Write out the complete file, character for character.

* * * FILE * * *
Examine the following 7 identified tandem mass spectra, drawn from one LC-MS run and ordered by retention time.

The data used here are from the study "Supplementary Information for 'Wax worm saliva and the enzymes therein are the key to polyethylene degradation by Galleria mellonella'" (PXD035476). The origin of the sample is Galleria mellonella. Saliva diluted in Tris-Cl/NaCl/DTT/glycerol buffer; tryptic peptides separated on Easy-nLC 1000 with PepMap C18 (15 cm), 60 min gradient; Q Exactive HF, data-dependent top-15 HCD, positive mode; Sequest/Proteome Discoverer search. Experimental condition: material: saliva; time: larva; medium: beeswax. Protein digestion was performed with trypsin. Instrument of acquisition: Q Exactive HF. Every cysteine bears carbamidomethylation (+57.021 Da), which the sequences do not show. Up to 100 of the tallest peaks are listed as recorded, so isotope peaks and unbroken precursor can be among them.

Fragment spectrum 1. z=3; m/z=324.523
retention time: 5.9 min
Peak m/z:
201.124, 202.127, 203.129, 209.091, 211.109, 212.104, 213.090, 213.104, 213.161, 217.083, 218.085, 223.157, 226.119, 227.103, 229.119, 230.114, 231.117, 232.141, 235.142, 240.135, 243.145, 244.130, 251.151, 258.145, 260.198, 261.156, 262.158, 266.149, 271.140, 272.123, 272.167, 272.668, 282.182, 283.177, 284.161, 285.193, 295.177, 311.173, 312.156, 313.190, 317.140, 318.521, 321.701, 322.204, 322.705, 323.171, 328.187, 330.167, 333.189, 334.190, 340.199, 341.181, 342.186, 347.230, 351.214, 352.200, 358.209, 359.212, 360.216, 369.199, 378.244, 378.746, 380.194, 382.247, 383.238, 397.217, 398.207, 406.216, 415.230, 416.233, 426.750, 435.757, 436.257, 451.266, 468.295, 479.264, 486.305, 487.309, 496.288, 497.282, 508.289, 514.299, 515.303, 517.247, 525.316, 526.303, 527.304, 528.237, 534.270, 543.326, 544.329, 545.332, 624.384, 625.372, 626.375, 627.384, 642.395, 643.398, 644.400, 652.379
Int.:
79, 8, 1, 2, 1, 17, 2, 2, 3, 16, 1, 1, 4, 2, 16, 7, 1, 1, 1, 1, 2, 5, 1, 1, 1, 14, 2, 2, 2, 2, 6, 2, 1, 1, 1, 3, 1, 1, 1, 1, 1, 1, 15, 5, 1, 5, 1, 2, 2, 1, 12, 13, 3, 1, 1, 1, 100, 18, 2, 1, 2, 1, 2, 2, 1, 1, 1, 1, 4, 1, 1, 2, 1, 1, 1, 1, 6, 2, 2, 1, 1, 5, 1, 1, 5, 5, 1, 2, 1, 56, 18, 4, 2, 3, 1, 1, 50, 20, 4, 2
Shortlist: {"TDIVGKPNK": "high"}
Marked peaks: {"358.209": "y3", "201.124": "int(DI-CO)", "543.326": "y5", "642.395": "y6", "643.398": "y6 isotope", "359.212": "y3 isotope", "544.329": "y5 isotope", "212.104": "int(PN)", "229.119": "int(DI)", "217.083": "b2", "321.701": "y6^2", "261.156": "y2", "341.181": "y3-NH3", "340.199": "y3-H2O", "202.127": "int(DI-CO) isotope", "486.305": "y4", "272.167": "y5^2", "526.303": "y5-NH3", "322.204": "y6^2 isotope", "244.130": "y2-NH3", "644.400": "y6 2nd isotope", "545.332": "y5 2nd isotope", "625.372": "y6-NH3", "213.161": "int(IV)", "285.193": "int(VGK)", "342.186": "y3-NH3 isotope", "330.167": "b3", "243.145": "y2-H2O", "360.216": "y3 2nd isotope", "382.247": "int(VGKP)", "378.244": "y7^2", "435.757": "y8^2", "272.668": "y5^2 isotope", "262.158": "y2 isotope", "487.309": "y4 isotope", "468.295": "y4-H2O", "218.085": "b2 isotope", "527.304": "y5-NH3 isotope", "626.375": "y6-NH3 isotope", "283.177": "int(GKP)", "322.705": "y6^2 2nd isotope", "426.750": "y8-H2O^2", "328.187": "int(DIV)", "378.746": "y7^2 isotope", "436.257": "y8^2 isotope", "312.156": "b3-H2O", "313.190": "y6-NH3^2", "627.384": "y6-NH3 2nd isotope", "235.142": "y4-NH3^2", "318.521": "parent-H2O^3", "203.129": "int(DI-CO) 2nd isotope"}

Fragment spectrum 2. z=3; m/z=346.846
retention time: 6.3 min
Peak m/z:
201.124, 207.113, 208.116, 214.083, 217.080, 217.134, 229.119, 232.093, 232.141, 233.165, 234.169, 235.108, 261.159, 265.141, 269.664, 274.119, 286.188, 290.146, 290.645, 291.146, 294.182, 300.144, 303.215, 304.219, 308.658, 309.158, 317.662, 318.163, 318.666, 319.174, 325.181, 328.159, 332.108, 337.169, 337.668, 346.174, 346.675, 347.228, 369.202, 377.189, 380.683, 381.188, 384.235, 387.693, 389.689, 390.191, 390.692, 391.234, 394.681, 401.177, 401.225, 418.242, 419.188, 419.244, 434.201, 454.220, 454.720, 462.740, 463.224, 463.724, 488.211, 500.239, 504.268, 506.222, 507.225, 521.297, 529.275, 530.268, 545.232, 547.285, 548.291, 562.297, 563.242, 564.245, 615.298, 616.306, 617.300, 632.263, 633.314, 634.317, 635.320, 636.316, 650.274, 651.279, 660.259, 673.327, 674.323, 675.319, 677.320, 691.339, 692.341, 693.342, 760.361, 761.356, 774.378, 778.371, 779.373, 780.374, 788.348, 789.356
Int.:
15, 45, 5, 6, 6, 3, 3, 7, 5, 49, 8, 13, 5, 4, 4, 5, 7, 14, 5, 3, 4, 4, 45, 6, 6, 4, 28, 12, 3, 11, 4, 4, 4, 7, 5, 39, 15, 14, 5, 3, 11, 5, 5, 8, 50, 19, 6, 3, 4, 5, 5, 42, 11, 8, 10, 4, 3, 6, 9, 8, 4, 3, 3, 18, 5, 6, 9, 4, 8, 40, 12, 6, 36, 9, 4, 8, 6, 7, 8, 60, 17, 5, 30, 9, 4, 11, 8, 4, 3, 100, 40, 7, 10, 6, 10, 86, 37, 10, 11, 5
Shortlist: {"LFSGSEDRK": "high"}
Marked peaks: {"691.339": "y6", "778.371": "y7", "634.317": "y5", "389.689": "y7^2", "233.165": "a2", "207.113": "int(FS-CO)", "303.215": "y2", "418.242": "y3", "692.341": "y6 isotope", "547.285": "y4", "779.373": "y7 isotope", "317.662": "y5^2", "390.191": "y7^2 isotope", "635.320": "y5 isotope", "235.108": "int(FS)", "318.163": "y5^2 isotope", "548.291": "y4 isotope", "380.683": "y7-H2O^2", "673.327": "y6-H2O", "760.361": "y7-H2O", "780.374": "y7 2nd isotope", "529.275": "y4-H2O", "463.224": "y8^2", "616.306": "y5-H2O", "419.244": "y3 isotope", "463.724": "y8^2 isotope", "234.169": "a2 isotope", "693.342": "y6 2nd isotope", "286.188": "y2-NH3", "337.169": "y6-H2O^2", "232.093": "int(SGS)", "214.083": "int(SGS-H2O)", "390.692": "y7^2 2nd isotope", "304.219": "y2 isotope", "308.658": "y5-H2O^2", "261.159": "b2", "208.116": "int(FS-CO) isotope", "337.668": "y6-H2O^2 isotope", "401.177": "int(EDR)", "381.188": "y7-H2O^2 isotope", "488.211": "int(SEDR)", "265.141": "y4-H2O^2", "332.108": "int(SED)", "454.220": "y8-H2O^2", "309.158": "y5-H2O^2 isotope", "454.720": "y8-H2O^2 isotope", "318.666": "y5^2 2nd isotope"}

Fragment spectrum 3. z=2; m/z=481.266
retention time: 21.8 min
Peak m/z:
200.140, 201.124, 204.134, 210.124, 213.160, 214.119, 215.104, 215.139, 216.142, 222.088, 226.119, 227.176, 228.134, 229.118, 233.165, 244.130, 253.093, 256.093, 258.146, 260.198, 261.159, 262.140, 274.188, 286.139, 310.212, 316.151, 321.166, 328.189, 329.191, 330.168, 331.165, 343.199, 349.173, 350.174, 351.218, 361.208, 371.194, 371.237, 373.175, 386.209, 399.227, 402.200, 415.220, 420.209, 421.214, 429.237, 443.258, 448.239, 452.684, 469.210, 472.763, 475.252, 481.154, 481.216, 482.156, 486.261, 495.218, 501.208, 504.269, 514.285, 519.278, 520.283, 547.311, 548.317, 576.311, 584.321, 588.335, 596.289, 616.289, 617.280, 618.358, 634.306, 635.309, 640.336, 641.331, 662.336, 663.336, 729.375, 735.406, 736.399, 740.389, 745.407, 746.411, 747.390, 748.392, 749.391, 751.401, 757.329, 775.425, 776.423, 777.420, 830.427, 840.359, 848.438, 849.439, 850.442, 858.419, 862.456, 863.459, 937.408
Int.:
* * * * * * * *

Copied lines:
Examine the following 7 identified tandem mass spectra, drawn from one LC-MS run and ordered by retention time.

The data used here are from the study "Supplementary Information for 'Wax worm saliva and the enzymes therein are the key to polyethylene degradation by Galleria mellonella'" (PXD035476). The origin of the sample is Galleria mellonella. Saliva diluted in Tris-Cl/NaCl/DTT/glycerol buffer; tryptic peptides separated on Easy-nLC 1000 with PepMap C18 (15 cm), 60 min gradient; Q Exactive HF, data-dependent top-15 HCD, positive mode; Sequest/Proteome Discoverer search. Experimental condition: material: saliva; time: larva; medium: beeswax. Protein digestion was performed with trypsin. Instrument of acquisition: Q Exactive HF. Every cysteine bears carbamidomethylation (+57.021 Da), which the sequences do not show. Up to 100 of the tallest peaks are listed as recorded, so isotope peaks and unbroken precursor can be among them.

Fragment spectrum 1. z=3; m/z=324.523
retention time: 5.9 min
Peak m/z:
201.124, 202.127, 203.129, 209.091, 211.109, 212.104, 213.090, 213.104, 213.161, 217.083, 218.085, 223.157, 226.119, 227.103, 229.119, 230.114, 231.117, 232.141, 235.142, 240.135, 243.145, 244.130, 251.151, 258.145, 260.198, 261.156, 262.158, 266.149, 271.140, 272.123, 272.167, 272.668, 282.182, 283.177, 284.161, 285.193, 295.177, 311.173, 312.156, 313.190, 317.140, 318.521, 321.701, 322.204, 322.705, 323.171, 328.187, 330.167, 333.189, 334.190, 340.199, 341.181, 342.186, 347.230, 351.214, 352.200, 358.209, 359.212, 360.216, 369.199, 378.244, 378.746, 380.194, 382.247, 383.238, 397.217, 398.207, 406.216, 415.230, 416.233, 426.750, 435.757, 436.257, 451.266, 468.295, 479.264, 486.305, 487.309, 496.288, 497.282, 508.289, 514.299, 515.303, 517.247, 525.316, 526.303, 527.304, 528.237, 534.270, 543.326, 544.329, 545.332, 624.384, 625.372, 626.375, 627.384, 642.395, 643.398, 644.400, 652.379
Int.:
79, 8, 1, 2, 1, 17, 2, 2, 3, 16, 1, 1, 4, 2, 16, 7, 1, 1, 1, 1, 2, 5, 1, 1, 1, 14, 2, 2, 2, 2, 6, 2, 1, 1, 1, 3, 1, 1, 1, 1, 1, 1, 15, 5, 1, 5, 1, 2, 2, 1, 12, 13, 3, 1, 1, 1, 100, 18, 2, 1, 2, 1, 2, 2, 1, 1, 1, 1, 4, 1, 1, 2, 1, 1, 1, 1, 6, 2, 2, 1, 1, 5, 1, 1, 5, 5, 1, 2, 1, 56, 18, 4, 2, 3, 1, 1, 50, 20, 4, 2
Shortlist: {"TDIVGKPNK": "high"}
Marked peaks: {"358.209": "y3", "201.124": "int(DI-CO)", "543.326": "y5", "642.395": "y6", "643.398": "y6 isotope", "359.212": "y3 isotope", "544.329": "y5 isotope", "212.104": "int(PN)", "229.119": "int(DI)", "217.083": "b2", "321.701": "y6^2", "261.156": "y2", "341.181": "y3-NH3", "340.199": "y3-H2O", "202.127": "int(DI-CO) isotope", "486.305": "y4", "272.167": "y5^2", "526.303": "y5-NH3", "322.204": "y6^2 isotope", "244.130": "y2-NH3", "644.400": "y6 2nd isotope", "545.332": "y5 2nd isotope", "625.372": "y6-NH3", "213.161": "int(IV)", "285.193": "int(VGK)", "342.186": "y3-NH3 isotope", "330.167": "b3", "243.145": "y2-H2O", "360.216": "y3 2nd isotope", "382.247": "int(VGKP)", "378.244": "y7^2", "435.757": "y8^2", "272.668": "y5^2 isotope", "262.158": "y2 isotope", "487.309": "y4 isotope", "468.295": "y4-H2O", "218.085": "b2 isotope", "527.304": "y5-NH3 isotope", "626.375": "y6-NH3 isotope", "283.177": "int(GKP)", "322.705": "y6^2 2nd isotope", "426.750": "y8-H2O^2", "328.187": "int(DIV)", "378.746": "y7^2 isotope", "436.257": "y8^2 isotope", "312.156": "b3-H2O", "313.190": "y6-NH3^2", "627.384": "y6-NH3 2nd isotope", "235.142": "y4-NH3^2", "318.521": "parent-H2O^3", "203.129": "int(DI-CO) 2nd isotope"}

Fragment spectrum 2. z=3; m/z=346.846
retention time: 6.3 min
Peak m/z:
201.124, 207.113, 208.116, 214.083, 217.080, 217.134, 229.119, 232.093, 232.141, 233.165, 234.169, 235.108, 261.159, 265.141, 269.664, 274.119, 286.188, 290.146, 290.645, 291.146, 294.182, 300.144, 303.215, 304.219, 308.658, 309.158, 317.662, 318.163, 318.666, 319.174, 325.181, 328.159, 332.108, 337.169, 337.668, 346.174, 346.675, 347.228, 369.202, 377.189, 380.683, 381.188, 384.235, 387.693, 389.689, 390.191, 390.692, 391.234, 394.681, 401.177, 401.225, 418.242, 419.188, 419.244, 434.201, 454.220, 454.720, 462.740, 463.224, 463.724, 488.211, 500.239, 504.268, 506.222, 507.225, 521.297, 529.275, 530.268, 545.232, 547.285, 548.291, 562.297, 563.242, 564.245, 615.298, 616.306, 617.300, 632.263, 633.314, 634.317, 635.320, 636.316, 650.274, 651.279, 660.259, 673.327, 674.323, 675.319, 677.320, 691.339, 692.341, 693.342, 760.361, 761.356, 774.378, 778.371, 779.373, 780.374, 788.348, 789.356
Int.:
15, 45, 5, 6, 6, 3, 3, 7, 5, 49, 8, 13, 5, 4, 4, 5, 7, 14, 5, 3, 4, 4, 45, 6, 6, 4, 28, 12, 3, 11, 4, 4, 4, 7, 5, 39, 15, 14, 5, 3, 11, 5, 5, 8, 50, 19, 6, 3, 4, 5, 5, 42, 11, 8, 10, 4, 3, 6, 9, 8, 4, 3, 3, 18, 5, 6, 9, 4, 8, 40, 12, 6, 36, 9, 4, 8, 6, 7, 8, 60, 17, 5, 30, 9, 4, 11, 8, 4, 3, 100, 40, 7, 10, 6, 10, 86, 37, 10, 11, 5
Shortlist: {"LFSGSEDRK": "high"}
Marked peaks: {"691.339": "y6", "778.371": "y7", "634.317": "y5", "389.689": "y7^2", "233.165": "a2", "207.113": "int(FS-CO)", "303.215": "y2", "418.242": "y3", "692.341": "y6 isotope", "547.285": "y4", "779.373": "y7 isotope", "317.662": "y5^2", "390.191": "y7^2 isotope", "635.320": "y5 isotope", "235.108": "int(FS)", "318.163": "y5^2 isotope", "548.291": "y4 isotope", "380.683": "y7-H2O^2", "673.327": "y6-H2O", "760.361": "y7-H2O", "780.374": "y7 2nd isotope", "529.275": "y4-H2O", "463.224": "y8^2", "616.306": "y5-H2O", "419.244": "y3 isotope", "463.724": "y8^2 isotope", "234.169": "a2 isotope", "693.342": "y6 2nd isotope", "286.188": "y2-NH3", "337.169": "y6-H2O^2", "232.093": "int(SGS)", "214.083": "int(SGS-H2O)", "390.692": "y7^2 2nd isotope", "304.219": "y2 isotope", "308.658": "y5-H2O^2", "261.159": "b2", "208.116": "int(FS-CO) isotope", "337.668": "y6-H2O^2 isotope", "401.177": "int(EDR)", "381.188": "y7-H2O^2 isotope", "488.211": "int(SEDR)", "265.141": "y4-H2O^2", "332.108": "int(SED)", "454.220": "y8-H2O^2", "309.158": "y5-H2O^2 isotope", "454.720": "y8-H2O^2 isotope", "318.666": "y5^2 2nd isotope"}

Fragment spectrum 3. z=2; m/z=481.266
retention time: 21.8 min
Peak m/z:
200.140, 201.124, 204.134, 210.124, 213.160, 214.119, 215.104, 215.139, 216.142, 222.088, 226.119, 227.176, 228.134, 229.118, 233.165, 244.130, 253.093, 256.093, 258.146, 260.198, 261.159, 262.140, 274.188, 286.139, 310.212, 316.151, 321.166, 328.189, 329.191, 330.168, 331.165, 343.199, 349.173, 350.174, 351.218, 361.208, 371.194, 371.237, 373.175, 386.209, 399.227, 402.200, 415.220, 420.209, 421.214, 429.237, 443.258, 448.239, 452.684, 469.210, 472.763, 475.252, 481.154, 481.216, 482.156, 486.261, 495.218, 501.208, 504.269, 514.285, 519.278, 520.283, 547.311, 548.317, 576.311, 584.321, 588.335, 596.289, 616.289, 617.280, 618.358, 634.306, 635.309, 640.336, 641.331, 662.336, 663.336, 729.375, 735.406, 736.399, 740.389, 745.407, 746.411, 747.390, 748.392, 749.391, 751.401, 757.329, 775.425, 776.423, 777.420, 830.427, 840.359, 848.438, 849.439, 850.442, 858.419, 862.456, 863.459, 937.408
Int.: